[Originally aired August 9, 2018]
James began in the industry detailing and valeting cars when he was 18 and has been in the auto industry for 32 years now. At the age of 25 he owned his first used car location, which he later expanded to another store. Over the years he worked his way up from store manager to becoming the GM of a Lexus store here in Atlanta. The Lexus dealership later sent him to the NADA Dealer Academy and James mentions this to be a pivotal point in his automotive career.
James discusses that unless dealerships are operating in the most efficient way possible, they are not going to make it. Whether or not that means dialing down your expenses, becoming more in touch with your store, or embracing the internet and technology, you have to find the things that are going to work best for and improve your dealership. For example, James credits the internet for being an extremely helpful tool in his career at Audi Atlanta South and says it is responsible for many of the opportunities he has been given. He mentions that 60% of the sales at his dealership within the last 90 days have come from internet sales. And 38%-42% of these are done completely online, in which the dealer never even sees the customer.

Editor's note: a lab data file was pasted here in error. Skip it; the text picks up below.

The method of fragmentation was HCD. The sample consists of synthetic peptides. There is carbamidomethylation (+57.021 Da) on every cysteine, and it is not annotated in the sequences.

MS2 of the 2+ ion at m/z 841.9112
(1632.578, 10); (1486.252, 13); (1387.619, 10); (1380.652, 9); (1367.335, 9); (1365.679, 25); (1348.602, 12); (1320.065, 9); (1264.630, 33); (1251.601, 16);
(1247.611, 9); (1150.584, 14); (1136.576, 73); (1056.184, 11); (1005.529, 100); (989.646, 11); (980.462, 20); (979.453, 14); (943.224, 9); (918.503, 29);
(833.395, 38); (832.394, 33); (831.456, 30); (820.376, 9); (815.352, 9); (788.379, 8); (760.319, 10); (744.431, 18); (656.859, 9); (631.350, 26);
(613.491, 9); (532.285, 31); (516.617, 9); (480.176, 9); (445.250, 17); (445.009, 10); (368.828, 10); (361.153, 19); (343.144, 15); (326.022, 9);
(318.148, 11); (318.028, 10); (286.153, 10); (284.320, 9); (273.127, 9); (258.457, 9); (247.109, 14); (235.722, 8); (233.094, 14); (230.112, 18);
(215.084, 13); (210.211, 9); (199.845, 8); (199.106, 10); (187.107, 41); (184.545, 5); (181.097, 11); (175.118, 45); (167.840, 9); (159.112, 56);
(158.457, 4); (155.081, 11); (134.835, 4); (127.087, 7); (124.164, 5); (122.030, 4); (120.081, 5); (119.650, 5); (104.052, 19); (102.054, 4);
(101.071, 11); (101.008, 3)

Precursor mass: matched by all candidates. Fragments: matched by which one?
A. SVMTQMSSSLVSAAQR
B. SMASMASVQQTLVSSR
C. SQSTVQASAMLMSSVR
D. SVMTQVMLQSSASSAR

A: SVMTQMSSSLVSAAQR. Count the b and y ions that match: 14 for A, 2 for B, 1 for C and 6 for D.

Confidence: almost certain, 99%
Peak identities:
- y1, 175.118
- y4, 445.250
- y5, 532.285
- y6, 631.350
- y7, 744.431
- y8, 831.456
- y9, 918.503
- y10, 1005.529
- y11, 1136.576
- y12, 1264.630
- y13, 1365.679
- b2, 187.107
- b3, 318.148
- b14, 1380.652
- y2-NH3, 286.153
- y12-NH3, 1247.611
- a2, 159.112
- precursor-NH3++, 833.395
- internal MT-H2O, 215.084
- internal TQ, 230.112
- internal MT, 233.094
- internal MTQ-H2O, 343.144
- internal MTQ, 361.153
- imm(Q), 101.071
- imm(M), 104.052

Having a lower turnover rate can help dealers with efficiency. In an industry that suffers from 60%-70% turnover, James says keeping up morale, camaraderie within the staff, and keeping a fun environment in the dealership are all key pieces to turnover. James states, “When these people know that you respect them, you’re there for them, as a leader and not just words, you’re actually willing to do it with them, that people will stay with you even when it’s tough…In any industry, not just the automotive industry, the backbone of every company is the people.”
So how can you attract new people and how do you keep them in an industry that suffers from 60 to 70% turnover? James says the key piece to this is camaraderie within the staff and making sure it’s fun. If you can find a way to create something where these people know that you respect them, you’re there for them as a leader, and not just words you’re actually willing to do it with them, that people will stay with you even when it’s tough. James says that in every company, not just the automotive industry, the backbone is people.